- Market Trends: While cap rates do change across different neighborhoods, they don’t always provide a concrete picture of how a building might increase or decrease in property value over the next few years. In Chicago, where neighborhood values fluctuate quickly, it’s important to take cap rates with a grain of salt and consider other factors at play in the area. A building with a low cap rate that doesn’t look profitable might be located in an up-and-coming neighborhood and will increase in thousands of dollars in value over the next few years. If you only search for buildings with a certain cap rate or higher, you risk missing out on that kind of opportunity.
- Financing: As we mentioned before, cap rates don’t take your financial planning into account. This is beneficial when comparing properties, but the cash profit you make is going to be dependent on how much of the gross rental income needs to go to your mortgage each month.
Using cap rates for residential multifamily
While cap rates are a crucial part of determining property value for commercial multi-family investors, residential multi-families qualify for unique benefits that should be considered in addition to the property’s cap rate. Even if a two-flat in Irving Park only has a 5.5% cap rate, it has advantages over a commercial multi-family that aren’t reflected in that percentage.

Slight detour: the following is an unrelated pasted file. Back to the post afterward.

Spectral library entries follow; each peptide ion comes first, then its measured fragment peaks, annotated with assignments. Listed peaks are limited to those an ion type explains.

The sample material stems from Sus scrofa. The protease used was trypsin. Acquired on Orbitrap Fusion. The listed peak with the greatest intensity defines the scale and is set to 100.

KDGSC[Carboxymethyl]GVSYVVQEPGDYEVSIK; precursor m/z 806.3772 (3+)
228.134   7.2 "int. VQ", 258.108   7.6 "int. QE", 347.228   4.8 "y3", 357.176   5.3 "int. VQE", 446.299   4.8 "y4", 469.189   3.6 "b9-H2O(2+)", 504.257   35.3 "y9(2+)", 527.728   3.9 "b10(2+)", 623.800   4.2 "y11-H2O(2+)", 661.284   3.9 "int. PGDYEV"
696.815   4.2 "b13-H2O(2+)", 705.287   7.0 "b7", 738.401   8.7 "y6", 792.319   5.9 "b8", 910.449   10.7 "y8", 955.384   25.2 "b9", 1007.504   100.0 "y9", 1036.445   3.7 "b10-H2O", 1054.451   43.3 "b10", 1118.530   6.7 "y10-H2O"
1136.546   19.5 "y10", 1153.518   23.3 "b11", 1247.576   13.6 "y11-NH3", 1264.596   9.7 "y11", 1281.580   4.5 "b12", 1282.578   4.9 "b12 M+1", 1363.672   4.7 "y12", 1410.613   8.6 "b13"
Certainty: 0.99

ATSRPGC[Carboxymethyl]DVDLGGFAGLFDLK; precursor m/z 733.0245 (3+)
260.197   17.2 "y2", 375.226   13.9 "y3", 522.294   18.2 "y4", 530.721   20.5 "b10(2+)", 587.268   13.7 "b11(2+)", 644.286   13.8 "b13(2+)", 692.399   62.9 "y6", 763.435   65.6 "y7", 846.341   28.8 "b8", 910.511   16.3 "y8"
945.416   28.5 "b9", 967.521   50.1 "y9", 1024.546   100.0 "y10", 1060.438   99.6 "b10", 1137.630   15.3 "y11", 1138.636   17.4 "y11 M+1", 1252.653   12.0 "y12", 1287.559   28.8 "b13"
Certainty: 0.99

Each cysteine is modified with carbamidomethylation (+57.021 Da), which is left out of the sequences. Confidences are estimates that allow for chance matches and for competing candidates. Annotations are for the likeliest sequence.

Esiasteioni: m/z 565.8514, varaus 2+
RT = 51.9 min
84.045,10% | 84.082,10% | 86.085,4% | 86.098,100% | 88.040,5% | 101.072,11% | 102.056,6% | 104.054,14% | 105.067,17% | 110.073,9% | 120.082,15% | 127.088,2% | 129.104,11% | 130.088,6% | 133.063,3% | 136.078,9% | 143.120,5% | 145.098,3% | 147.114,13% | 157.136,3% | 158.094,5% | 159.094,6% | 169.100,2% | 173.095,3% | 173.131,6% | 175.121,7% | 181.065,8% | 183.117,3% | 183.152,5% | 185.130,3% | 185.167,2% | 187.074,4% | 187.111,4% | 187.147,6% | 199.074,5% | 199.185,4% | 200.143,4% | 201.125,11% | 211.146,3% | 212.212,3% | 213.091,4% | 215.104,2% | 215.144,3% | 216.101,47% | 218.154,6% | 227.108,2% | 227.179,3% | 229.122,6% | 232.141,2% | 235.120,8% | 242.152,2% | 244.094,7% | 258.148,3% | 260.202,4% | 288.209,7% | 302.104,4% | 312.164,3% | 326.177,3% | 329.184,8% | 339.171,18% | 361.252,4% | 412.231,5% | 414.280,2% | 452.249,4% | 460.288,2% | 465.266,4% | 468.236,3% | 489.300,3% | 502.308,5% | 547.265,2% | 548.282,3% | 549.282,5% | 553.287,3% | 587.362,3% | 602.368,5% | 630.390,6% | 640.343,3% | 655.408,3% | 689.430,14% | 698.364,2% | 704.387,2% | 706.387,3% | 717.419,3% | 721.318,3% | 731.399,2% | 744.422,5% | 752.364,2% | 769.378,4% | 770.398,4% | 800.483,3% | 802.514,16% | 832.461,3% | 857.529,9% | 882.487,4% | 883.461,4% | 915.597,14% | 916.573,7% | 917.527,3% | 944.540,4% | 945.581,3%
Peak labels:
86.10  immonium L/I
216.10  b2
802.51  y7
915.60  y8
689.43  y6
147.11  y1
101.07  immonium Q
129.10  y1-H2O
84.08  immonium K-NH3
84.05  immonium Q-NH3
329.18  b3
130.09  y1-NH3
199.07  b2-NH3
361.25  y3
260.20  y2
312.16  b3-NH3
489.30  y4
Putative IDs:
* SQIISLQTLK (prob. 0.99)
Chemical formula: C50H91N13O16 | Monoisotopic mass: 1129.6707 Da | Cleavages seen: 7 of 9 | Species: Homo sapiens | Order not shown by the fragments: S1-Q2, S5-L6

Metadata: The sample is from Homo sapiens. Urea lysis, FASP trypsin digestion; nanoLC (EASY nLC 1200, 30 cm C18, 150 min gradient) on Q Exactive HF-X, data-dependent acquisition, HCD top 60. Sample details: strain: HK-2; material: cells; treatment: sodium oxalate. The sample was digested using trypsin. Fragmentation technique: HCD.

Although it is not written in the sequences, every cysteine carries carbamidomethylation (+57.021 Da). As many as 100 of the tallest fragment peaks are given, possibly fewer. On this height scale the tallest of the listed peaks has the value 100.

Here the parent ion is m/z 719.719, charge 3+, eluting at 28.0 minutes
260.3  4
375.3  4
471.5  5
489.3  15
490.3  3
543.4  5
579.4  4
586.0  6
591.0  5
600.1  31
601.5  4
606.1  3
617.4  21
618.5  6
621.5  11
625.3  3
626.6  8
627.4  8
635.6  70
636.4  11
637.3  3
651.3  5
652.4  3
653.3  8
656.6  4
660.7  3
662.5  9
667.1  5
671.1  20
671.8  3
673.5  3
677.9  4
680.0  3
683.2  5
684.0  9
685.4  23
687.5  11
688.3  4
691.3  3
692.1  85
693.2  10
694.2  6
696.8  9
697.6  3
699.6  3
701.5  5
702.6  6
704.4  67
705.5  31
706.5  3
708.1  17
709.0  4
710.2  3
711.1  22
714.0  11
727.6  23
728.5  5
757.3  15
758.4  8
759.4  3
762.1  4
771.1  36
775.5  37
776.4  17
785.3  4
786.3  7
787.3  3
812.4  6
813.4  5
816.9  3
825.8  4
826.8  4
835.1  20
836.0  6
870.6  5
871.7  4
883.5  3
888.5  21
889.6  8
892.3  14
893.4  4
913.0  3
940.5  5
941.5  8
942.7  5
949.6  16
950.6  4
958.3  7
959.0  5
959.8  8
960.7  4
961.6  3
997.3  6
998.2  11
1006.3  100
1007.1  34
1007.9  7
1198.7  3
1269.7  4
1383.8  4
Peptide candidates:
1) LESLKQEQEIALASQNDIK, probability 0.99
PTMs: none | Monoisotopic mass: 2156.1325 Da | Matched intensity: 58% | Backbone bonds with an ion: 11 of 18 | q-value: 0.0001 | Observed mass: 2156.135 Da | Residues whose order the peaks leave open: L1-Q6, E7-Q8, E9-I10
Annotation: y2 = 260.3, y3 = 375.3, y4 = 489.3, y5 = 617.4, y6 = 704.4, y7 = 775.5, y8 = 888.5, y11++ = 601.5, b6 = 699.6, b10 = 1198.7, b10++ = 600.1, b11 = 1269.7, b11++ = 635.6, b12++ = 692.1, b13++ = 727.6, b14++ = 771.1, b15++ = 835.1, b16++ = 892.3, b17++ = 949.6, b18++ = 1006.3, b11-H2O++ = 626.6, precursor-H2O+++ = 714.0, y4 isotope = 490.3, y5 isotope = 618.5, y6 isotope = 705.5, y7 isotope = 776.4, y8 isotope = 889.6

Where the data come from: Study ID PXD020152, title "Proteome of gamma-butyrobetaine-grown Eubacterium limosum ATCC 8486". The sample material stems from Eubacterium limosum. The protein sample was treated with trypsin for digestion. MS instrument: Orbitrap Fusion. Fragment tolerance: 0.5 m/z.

Because residential multi-families fall in a similar class as single-family homes, your lender will charge you a lower overall interest rate on your mortgage if you claim owner occupancy. This is an option that’s not available for properties with 5 or more units. In the long run, this saves you thousands of dollars in interest that aren’t reflected in a cap rate.
Owner occupancy also allows you to offset your living expenses. Although most investors don’t choose real estate simply for this reason, it’s important to remember the benefits that come with not having to pay your own rent while other rented units cover the cost of the building’s mortgage. While this approach doesn’t look as profitable from a cash flow perspective, it helps you cut down on your monthly costs if you’re open to living on your property.
Cap Rates for Multi-Family Investments
A cap rate is a great tool to get you started on the path to a smart real estate investment. It helps you compare properties and understand more about their potential to bring in profit. Cap rates will also help you narrow down what kind of real estate you’re ready to invest in, whether it’s a lower risk property with market stability and lower-income or a higher risk building with renovation potential.
Remember to consider the bigger picture, especially when using cap rates to find residential multi-family properties. Market trends and your plan to finance the property both play big roles in what kind of return you can expect to see on an investment.
Questions about buying or selling an investment property?
If you have more questions about how to use cap rates to help determine your next real estate investment, contact Jose Hernandez or check out our search tools to see residential or commercial multi-family listings throughout the city. We have been working in the Chicago multi-family market for years and would love to help you find your Chicago real estate investment property.